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Threshold shift

A threshold shift is an increase in the hearing threshold for a particular sound frequency. It means that the hearing sensitivity decreases and that it becomes harder for the listener to detect soft sounds. Threshold shifts can be temporary or permanent. A temporary threshold shift (TTS) is a temporary shift in the auditory threshold. It may occur suddenly after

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Threshold of hearing

Sound level measurements in decibels are generally referenced to a standard threshold of hearing at 1000 Hz for the human ear which can be stated in terms of sound intensity: \[I_0=10^{-12}\;\dfrac{\textrm{W}}{\textrm{m}^2}=10^{-16}\;\dfrac{\textrm{W}}{\textrm{cm}^2}\] or in terms of sound pressure: \[P_0=2\times 10^{-5}\;\dfrac{\textrm{N}}{\textrm{m}^2}\] This value has wide acceptance as a nominal standard threshold and corresponds to 0 decibels. It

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In chemistry, absorption (also called gas absorption, gas scrubbing, or gas washing) is the transfer of one or more species from the gas phase to a liquid solvent. The species transferred to the liquid phase are called solutes or absorbates. Absorption does not change the chemical species present in the system. Absorption is used to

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Building or architectural acoustics

The principles of physical acoustics are applied in construction to two very different problems. The first concerns concert halls, theaters, cinemas, and film, radio, and television studios; it consists of studying the volumetric and constructive characteristics of the hall, the building materials, and the architectural forms, in order to obtain good audibility at every point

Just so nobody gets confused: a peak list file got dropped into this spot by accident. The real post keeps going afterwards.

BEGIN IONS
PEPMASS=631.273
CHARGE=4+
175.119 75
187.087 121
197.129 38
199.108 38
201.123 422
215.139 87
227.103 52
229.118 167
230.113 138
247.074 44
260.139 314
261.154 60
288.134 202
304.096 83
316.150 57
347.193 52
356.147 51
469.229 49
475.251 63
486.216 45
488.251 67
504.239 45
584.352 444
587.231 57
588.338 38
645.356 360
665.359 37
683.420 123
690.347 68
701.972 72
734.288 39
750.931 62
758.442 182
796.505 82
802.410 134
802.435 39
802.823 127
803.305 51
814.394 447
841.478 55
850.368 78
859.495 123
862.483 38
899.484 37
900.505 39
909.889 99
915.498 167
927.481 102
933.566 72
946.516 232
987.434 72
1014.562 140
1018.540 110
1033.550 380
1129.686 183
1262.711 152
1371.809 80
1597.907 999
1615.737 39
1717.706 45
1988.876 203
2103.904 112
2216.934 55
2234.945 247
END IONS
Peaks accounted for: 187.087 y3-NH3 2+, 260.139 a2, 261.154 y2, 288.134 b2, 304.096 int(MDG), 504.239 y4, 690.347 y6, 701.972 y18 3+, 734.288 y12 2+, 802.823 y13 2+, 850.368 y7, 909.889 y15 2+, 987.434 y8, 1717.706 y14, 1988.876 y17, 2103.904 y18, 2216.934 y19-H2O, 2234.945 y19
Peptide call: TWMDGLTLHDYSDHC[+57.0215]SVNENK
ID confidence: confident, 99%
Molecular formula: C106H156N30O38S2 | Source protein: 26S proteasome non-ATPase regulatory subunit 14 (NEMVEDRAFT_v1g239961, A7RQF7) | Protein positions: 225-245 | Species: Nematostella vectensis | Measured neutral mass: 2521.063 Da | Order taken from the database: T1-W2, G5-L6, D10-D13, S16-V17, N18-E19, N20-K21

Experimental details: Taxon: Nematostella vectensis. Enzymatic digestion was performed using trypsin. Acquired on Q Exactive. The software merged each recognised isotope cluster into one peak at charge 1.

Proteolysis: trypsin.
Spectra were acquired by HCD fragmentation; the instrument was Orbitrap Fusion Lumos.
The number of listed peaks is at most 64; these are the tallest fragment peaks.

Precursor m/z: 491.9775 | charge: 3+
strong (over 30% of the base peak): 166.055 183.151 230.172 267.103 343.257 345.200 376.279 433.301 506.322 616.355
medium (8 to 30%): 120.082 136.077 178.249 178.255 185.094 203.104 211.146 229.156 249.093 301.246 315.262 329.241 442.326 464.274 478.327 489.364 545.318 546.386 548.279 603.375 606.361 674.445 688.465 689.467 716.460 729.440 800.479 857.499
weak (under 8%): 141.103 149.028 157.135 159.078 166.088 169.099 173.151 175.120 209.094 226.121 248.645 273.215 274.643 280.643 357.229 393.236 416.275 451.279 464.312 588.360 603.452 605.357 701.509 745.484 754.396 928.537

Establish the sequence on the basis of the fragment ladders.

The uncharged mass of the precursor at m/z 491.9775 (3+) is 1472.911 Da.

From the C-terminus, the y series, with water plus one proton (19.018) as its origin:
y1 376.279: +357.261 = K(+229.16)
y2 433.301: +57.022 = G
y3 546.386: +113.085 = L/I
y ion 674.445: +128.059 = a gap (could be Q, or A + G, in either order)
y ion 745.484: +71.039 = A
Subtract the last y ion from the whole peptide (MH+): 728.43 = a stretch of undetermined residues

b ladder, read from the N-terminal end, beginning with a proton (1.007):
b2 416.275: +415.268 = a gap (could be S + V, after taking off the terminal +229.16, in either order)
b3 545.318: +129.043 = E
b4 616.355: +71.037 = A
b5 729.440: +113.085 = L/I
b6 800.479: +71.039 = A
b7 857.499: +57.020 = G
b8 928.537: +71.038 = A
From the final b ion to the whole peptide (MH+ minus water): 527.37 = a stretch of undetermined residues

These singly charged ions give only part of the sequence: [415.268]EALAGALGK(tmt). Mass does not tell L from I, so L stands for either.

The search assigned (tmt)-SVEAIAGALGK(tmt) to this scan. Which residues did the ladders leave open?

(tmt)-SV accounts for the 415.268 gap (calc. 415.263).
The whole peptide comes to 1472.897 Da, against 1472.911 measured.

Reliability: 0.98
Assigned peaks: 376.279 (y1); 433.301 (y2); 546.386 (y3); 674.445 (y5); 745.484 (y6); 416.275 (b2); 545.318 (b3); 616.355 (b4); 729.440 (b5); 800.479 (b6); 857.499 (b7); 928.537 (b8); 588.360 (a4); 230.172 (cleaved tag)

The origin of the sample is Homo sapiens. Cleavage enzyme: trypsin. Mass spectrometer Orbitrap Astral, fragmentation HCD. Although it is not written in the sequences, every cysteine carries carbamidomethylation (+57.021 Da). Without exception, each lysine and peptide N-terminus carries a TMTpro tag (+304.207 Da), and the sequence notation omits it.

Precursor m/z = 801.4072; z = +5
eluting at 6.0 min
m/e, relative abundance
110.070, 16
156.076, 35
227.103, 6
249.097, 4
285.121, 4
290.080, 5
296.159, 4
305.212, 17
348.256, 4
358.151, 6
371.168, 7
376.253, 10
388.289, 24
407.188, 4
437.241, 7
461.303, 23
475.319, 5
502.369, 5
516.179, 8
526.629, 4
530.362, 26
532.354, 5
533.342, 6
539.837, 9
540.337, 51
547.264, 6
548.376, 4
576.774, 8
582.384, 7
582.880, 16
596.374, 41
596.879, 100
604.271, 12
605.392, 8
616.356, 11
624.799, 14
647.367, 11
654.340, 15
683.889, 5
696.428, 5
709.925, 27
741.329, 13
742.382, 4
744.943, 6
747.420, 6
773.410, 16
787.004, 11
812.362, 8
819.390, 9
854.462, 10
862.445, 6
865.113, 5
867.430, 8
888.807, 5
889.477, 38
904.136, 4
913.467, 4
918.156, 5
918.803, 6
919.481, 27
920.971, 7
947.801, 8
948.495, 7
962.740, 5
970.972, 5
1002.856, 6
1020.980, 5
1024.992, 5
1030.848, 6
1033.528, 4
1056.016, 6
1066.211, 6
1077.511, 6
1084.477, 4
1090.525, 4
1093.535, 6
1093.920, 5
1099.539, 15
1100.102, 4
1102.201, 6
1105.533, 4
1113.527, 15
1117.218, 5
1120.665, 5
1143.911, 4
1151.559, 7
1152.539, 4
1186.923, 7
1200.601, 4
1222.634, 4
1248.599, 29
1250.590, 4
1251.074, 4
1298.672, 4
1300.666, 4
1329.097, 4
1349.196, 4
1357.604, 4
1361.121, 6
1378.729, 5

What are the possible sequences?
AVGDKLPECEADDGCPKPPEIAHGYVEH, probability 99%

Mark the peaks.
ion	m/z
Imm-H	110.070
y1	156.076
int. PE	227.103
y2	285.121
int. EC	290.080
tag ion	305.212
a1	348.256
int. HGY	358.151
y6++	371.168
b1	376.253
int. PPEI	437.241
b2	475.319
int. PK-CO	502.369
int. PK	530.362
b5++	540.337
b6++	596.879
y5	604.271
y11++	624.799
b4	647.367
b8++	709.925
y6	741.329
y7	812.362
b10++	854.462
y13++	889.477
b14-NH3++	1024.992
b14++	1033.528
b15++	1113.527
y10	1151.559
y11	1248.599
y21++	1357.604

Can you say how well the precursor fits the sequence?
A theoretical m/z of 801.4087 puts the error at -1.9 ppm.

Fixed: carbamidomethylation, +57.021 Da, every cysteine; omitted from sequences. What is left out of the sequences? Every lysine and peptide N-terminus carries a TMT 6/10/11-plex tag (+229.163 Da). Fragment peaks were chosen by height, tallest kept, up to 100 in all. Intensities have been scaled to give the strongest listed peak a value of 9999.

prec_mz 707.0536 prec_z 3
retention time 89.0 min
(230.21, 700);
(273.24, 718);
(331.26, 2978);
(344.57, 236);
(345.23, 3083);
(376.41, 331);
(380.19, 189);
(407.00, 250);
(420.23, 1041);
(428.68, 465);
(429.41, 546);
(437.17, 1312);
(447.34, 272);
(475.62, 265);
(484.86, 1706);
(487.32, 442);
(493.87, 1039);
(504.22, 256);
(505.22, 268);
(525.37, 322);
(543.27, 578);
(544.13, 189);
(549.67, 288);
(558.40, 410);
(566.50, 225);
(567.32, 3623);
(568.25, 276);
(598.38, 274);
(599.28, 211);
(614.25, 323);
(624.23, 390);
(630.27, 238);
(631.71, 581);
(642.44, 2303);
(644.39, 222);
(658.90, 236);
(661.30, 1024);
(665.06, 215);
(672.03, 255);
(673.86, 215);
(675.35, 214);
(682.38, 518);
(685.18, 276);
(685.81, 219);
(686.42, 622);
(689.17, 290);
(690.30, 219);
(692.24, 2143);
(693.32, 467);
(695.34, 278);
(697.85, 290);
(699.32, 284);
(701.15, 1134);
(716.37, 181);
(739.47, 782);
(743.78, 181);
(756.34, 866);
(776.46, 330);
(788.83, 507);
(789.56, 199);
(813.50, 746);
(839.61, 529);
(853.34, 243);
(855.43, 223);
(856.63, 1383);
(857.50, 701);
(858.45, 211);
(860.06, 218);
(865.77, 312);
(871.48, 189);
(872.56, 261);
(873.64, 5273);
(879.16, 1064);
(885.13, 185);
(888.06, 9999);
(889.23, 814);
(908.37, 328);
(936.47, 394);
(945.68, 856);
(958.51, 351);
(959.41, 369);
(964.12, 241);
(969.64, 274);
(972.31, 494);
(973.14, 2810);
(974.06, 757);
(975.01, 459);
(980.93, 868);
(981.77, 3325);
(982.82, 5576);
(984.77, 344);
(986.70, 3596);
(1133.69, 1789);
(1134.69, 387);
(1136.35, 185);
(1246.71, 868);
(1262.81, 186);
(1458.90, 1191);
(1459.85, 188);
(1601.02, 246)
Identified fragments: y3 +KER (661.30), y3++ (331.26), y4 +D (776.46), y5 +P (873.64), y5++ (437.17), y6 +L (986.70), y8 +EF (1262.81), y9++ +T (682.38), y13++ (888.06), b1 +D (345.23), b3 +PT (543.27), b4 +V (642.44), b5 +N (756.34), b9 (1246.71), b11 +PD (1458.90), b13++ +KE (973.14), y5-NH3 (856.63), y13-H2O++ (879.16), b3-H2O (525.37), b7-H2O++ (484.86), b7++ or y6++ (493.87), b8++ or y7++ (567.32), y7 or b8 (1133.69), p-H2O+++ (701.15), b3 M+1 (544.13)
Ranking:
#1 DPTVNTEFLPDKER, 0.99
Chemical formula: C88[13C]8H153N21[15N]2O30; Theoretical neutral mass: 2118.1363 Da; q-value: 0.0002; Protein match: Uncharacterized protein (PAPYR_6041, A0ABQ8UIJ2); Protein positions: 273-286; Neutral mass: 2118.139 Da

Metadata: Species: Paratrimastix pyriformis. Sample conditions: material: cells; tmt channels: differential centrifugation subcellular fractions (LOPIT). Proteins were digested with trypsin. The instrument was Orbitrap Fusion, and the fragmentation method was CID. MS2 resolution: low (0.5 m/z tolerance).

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Musical acoustics

Musical acoustics is the branch of acoustics that deals with that part of physical acoustics that deals with the study of musical sounds, which are generally complex sounds, more or less rich in harmonics; the concepts of musical scales and the various intervals; the problems of physical acoustics related to the vibrations of strings and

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Psychoacoustics, the study of the physical effects of sound on biological systems, has been of interest since Pythagoras first heard the sounds of vibrating strings and of hammers hitting anvils in the 6th century BC, but the application of modern ultrasonic technology has only recently provided some of the most exciting developments in medicine. The domain of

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A scientist working in the field of acoustics is an acoustician. The application of acoustics to technology is called acoustical engineering. There is often a great deal of overlap and interaction between the interests of acousticians and acoustical engineers. There are many different types of acousticians. Here are a few examples:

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Acoustics is a branch of physics that deals with the study, generation, transmission, and effects of mechanical waves in gases, liquids, and solids, including topics such as vibration, sound, ultrasound, and infrasound. The ear itself is another biological instrument dedicated to receiving certain wave vibrations and interpreting them as sound. Among the most important phenomena